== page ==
US warns Turkey: Nothing more to negotiate until pastor Brunson is freed

John Bolton (L) and Serdar Kılıç

US President Donald Trump’s top national security aide warned Turkey’s ambassador on Monday that the US has nothing further to negotiate until a detained American pastor is freed, according to two people familiar with the matter, signaling that a standoff between the countries will continue as Turkey’s financial meltdown spreads to emerging markets, Bloomberg reported.

White House National Security Adviser John Bolton delivered that message to Ambassador Serdar Kılıçi in Washington, according to the two people, who requested anonymity to discuss the encounter. The White House said Kılıç had requested the meeting, which centered on the Ankara government’s detention of an American evangelical pastor, Andrew Brunson. Turkey’s failure to free Brunson has become the latest conflict between the two nations.

The meeting at the White House marked the first encounter announced between senior officials from the two governments since President Trump on Friday ordered a doubling of tariffs on Turkish steel and aluminum imports. The Trump administration has no bargaining proposals on the negotiating table at the moment, the two people said, and no progress was made during the meeting with Kılıç.

Tensions between the two NATO allies have intensified amid a dispute over the detention of Brunson, whose cause has been championed by US Vice President Mike Pence. Turkey’s president, Recep Tayyip Erdoğan, has signaled defiance, saying the US “cannot tame” his country with threats and warning that Trump was risking the loss of a strategic ally.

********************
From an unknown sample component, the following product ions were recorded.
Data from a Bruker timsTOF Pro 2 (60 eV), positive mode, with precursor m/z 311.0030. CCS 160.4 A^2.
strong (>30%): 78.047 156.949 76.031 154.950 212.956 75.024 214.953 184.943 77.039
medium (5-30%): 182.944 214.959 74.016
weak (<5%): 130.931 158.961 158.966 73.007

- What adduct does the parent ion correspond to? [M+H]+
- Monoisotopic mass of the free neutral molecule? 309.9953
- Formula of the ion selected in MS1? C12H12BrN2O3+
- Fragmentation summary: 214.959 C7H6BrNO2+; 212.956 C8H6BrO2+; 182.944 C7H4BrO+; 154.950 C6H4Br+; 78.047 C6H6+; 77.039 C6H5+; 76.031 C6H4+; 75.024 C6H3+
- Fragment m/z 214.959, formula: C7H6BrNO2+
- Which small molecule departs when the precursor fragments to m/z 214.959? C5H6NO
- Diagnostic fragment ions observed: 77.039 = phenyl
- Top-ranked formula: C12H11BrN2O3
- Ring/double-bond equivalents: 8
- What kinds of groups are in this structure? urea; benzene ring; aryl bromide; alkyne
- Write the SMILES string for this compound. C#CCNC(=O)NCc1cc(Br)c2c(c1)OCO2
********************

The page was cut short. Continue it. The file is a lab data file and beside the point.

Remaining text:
White House Press Secretary Sarah Huckabee Sanders said in a two-sentence statement announcing the meeting that Bolton and Kılıç talked about Brunson, who the Turkish government has accused of espionage and terrorism related to a 2016 failed coup attempt, “and the state of the US-Turkey relationship.”

Brunson, who has worked for more than two decades at a church in İzmir province in western Turkey, was placed under house arrest last month, ending a period of more than 18 months in pretrial detention on charges of terrorism and espionage. If convicted, he faces up to 35 years in prison.

The pastor was arrested following the failed military coup in Turkey in July 2016. He is charged with collaborating with groups including the outlawed Kurdistan Workers’ Party (PKK) and the Gülen movement, accused by the government of orchestrating the abortive putsch, an allegation the group strongly denies.

Since at least last week, the US has signaled it had little to discuss with Turkey until Brunson is freed. A US deadline for that to occur by last Wednesday passed without action from Ankara.

“The progress that we want to be made is to have Pastor Brunson return home,” State Department spokeswoman Heather Nauert said Aug 9. “And I’ll leave it at that.”

Trump administration officials said the US has no bargaining proposals on the negotiating table at the moment and that no progress was made during the meeting with Kılıç.

Trump unexpectedly announced plans to double tariffs on imports of Turkish steel and aluminum last week, putting further pressure on the country’s economy and markets. Turkey’s lira has weakened into record territory as investors grow anxious about Erdoğan’s economic policies.

The lira led losses among global peers after the nation’s first steps to bolster the financial system were seen by some analysts as insufficient to protect markets. As Erdoğan lashed out at the US, took higher rates off the table and said he wouldn’t accept an international bailout, traders pushed down Turkish assets in a selloff that spilled over to other developing countries.

Trump’s decision to boost tariffs followed sanctions imposed by the US earlier this month on Turkey’s justice and interior ministers. The Turkish currency has lost about a quarter of its value against the dollar since Washington sanctioned the ministers. (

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